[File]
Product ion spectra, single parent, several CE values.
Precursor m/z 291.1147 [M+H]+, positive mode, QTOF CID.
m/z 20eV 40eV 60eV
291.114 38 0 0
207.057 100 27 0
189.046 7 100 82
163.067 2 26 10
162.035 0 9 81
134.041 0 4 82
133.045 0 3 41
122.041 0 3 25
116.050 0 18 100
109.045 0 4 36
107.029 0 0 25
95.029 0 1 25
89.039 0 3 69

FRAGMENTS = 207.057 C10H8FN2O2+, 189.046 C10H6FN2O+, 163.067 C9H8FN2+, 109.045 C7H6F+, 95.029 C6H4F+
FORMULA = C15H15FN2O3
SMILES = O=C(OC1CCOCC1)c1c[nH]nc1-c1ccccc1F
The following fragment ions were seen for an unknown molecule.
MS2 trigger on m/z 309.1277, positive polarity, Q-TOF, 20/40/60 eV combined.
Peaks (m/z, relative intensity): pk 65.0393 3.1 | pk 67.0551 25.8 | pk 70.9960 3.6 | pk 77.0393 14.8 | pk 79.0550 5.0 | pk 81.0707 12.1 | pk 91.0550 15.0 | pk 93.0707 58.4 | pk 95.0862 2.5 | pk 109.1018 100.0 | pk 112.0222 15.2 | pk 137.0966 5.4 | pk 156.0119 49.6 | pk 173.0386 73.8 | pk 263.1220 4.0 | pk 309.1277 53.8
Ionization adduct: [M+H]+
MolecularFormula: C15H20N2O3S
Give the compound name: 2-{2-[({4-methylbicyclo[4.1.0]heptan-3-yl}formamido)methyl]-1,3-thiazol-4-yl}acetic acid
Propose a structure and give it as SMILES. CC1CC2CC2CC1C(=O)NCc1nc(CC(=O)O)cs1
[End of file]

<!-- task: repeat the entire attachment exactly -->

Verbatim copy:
Product ion spectra, single parent, several CE values.
Precursor m/z 291.1147 [M+H]+, positive mode, QTOF CID.
m/z 20eV 40eV 60eV
291.114 38 0 0
207.057 100 27 0
189.046 7 100 82
163.067 2 26 10
162.035 0 9 81
134.041 0 4 82
133.045 0 3 41
122.041 0 3 25
116.050 0 18 100
109.045 0 4 36
107.029 0 0 25
95.029 0 1 25
89.039 0 3 69

FRAGMENTS = 207.057 C10H8FN2O2+, 189.046 C10H6FN2O+, 163.067 C9H8FN2+, 109.045 C7H6F+, 95.029 C6H4F+
FORMULA = C15H15FN2O3
SMILES = O=C(OC1CCOCC1)c1c[nH]nc1-c1ccccc1F
The following fragment ions were seen for an unknown molecule.
MS2 trigger on m/z 309.1277, positive polarity, Q-TOF, 20/40/60 eV combined.
Peaks (m/z, relative intensity): pk 65.0393 3.1 | pk 67.0551 25.8 | pk 70.9960 3.6 | pk 77.0393 14.8 | pk 79.0550 5.0 | pk 81.0707 12.1 | pk 91.0550 15.0 | pk 93.0707 58.4 | pk 95.0862 2.5 | pk 109.1018 100.0 | pk 112.0222 15.2 | pk 137.0966 5.4 | pk 156.0119 49.6 | pk 173.0386 73.8 | pk 263.1220 4.0 | pk 309.1277 53.8
Ionization adduct: [M+H]+
MolecularFormula: C15H20N2O3S
Give the compound name: 2-{2-[({4-methylbicyclo[4.1.0]heptan-3-yl}formamido)methyl]-1,3-thiazol-4-yl}acetic acid
Propose a structure and give it as SMILES. CC1CC2CC2CC1C(=O)NCc1nc(CC(=O)O)cs1